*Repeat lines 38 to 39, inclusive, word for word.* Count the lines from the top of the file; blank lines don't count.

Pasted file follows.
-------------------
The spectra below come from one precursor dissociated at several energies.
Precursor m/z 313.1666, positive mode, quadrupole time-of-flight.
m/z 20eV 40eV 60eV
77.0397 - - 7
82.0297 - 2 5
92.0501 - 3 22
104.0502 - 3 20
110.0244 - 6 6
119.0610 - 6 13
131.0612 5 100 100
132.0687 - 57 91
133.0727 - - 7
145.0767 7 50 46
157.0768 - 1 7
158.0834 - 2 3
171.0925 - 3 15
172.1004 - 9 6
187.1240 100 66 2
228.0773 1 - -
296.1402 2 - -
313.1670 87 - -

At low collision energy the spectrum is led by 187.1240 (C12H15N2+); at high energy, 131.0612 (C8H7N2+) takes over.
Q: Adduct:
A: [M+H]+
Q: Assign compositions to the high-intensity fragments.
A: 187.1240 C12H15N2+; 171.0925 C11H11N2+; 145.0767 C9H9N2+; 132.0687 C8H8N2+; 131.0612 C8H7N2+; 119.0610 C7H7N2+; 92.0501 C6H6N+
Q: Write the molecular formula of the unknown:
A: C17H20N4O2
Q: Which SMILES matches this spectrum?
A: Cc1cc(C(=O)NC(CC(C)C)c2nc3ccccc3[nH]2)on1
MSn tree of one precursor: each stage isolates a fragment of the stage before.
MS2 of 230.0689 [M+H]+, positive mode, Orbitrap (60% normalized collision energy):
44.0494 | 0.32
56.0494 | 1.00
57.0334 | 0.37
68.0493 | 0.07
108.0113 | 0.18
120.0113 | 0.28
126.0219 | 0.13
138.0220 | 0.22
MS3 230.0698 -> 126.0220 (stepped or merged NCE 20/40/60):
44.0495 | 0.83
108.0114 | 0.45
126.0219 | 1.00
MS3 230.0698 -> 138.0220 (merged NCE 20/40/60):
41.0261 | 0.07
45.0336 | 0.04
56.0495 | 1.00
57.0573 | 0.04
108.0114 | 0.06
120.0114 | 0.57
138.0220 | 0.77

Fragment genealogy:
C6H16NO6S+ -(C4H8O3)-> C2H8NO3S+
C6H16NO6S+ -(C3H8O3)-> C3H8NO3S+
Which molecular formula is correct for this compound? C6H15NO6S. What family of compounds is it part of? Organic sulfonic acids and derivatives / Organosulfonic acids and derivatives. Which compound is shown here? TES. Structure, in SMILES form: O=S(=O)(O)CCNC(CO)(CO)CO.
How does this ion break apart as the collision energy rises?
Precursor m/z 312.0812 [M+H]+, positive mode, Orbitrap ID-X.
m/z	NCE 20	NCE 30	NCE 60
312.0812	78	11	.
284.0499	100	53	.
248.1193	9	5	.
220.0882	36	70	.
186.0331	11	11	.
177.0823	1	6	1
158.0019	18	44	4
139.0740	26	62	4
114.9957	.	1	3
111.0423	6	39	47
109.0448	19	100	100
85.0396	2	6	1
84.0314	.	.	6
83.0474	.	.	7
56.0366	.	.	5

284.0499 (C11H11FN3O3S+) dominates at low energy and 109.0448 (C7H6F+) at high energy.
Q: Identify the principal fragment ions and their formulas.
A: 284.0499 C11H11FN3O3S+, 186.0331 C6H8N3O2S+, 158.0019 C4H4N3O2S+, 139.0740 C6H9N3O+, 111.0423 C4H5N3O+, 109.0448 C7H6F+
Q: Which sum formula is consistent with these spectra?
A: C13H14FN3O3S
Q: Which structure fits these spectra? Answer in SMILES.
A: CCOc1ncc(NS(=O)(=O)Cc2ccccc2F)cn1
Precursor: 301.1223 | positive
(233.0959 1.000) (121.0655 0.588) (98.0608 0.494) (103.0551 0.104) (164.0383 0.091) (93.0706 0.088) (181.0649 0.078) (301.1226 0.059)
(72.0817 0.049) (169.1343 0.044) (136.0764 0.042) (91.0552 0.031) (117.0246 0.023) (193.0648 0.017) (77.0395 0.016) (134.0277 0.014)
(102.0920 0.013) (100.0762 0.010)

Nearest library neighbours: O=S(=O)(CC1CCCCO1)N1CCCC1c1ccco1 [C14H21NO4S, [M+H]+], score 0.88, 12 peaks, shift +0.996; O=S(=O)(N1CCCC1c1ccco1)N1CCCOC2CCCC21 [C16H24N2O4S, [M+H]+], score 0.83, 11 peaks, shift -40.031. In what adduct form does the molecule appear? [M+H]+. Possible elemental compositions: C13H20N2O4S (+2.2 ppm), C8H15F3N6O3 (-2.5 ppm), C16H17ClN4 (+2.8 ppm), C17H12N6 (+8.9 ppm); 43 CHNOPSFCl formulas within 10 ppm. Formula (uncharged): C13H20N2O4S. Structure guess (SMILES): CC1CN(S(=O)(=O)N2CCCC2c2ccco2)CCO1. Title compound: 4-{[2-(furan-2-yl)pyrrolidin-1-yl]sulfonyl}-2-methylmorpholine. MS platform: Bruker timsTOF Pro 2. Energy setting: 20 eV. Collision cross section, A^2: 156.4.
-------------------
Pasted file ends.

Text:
120.0113 | 0.28
126.0219 | 0.13